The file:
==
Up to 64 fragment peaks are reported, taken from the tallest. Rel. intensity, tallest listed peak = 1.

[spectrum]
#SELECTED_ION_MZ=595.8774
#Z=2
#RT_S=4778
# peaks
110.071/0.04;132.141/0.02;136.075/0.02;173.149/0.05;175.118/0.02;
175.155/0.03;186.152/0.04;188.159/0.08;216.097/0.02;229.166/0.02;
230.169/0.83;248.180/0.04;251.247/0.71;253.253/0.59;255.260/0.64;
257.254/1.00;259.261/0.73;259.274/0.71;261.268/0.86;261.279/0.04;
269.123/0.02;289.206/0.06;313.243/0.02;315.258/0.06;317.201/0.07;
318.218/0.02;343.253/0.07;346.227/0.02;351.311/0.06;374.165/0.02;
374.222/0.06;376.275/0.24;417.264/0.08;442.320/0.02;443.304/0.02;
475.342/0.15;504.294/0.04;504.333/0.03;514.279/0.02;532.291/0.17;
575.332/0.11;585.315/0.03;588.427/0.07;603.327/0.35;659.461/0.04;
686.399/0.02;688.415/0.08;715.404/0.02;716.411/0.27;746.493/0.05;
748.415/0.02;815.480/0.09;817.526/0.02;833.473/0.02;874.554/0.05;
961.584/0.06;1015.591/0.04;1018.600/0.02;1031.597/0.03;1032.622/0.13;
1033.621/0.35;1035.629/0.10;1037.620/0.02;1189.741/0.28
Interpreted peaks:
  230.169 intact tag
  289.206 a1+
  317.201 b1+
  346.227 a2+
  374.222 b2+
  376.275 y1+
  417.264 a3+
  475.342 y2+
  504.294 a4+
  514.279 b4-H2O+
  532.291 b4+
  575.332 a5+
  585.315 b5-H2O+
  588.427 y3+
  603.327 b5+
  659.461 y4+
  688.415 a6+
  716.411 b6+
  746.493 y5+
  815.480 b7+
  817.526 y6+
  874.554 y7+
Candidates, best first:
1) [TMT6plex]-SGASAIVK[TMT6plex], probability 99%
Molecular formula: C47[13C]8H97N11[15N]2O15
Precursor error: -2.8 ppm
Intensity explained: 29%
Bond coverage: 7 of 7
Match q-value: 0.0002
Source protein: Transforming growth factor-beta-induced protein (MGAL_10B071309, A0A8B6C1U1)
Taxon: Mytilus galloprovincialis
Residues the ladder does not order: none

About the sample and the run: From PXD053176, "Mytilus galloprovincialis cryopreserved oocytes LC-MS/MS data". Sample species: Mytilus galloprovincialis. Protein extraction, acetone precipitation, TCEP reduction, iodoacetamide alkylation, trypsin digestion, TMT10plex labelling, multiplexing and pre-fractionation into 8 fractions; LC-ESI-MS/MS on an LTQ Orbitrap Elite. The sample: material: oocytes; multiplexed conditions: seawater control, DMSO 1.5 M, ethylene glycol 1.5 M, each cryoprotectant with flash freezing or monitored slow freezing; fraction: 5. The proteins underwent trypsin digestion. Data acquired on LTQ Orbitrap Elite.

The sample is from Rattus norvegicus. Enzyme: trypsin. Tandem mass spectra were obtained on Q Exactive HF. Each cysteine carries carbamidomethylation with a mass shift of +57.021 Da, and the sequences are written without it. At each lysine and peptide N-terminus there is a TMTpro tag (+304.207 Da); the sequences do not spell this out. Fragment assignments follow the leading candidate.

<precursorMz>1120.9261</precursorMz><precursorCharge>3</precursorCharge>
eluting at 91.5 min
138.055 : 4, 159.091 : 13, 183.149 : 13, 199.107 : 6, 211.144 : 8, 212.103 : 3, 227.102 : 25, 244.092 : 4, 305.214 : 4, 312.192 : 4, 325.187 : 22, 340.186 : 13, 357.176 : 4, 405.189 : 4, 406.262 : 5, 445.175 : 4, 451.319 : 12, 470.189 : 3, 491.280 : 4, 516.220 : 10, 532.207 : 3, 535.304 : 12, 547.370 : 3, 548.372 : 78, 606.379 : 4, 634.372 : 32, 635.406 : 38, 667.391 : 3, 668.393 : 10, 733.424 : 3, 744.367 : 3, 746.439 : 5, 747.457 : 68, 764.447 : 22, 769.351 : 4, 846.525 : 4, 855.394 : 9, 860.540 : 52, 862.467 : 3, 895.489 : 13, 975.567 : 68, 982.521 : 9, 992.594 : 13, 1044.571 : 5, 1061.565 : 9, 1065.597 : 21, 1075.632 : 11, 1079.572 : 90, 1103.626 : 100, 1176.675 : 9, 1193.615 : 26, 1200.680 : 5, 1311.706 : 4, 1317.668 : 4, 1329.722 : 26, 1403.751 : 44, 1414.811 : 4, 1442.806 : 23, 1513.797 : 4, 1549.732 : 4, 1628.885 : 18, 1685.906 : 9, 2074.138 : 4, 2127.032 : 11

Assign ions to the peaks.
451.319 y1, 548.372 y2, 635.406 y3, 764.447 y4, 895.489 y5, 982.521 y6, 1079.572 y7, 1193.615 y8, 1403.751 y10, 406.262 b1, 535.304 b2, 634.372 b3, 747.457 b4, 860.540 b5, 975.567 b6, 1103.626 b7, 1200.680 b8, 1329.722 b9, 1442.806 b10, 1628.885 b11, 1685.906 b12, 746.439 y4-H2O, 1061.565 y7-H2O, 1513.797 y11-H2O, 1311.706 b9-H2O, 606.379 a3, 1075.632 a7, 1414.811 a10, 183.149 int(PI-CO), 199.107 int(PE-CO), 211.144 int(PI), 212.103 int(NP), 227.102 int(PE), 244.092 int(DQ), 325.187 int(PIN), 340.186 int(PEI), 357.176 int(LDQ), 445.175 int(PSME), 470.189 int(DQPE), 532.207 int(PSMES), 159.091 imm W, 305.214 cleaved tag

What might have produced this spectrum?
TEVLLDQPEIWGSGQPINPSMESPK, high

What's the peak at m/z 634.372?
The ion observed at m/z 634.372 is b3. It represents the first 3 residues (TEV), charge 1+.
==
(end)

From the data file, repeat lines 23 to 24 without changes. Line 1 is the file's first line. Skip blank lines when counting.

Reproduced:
  317.201 b1+
  346.227 a2+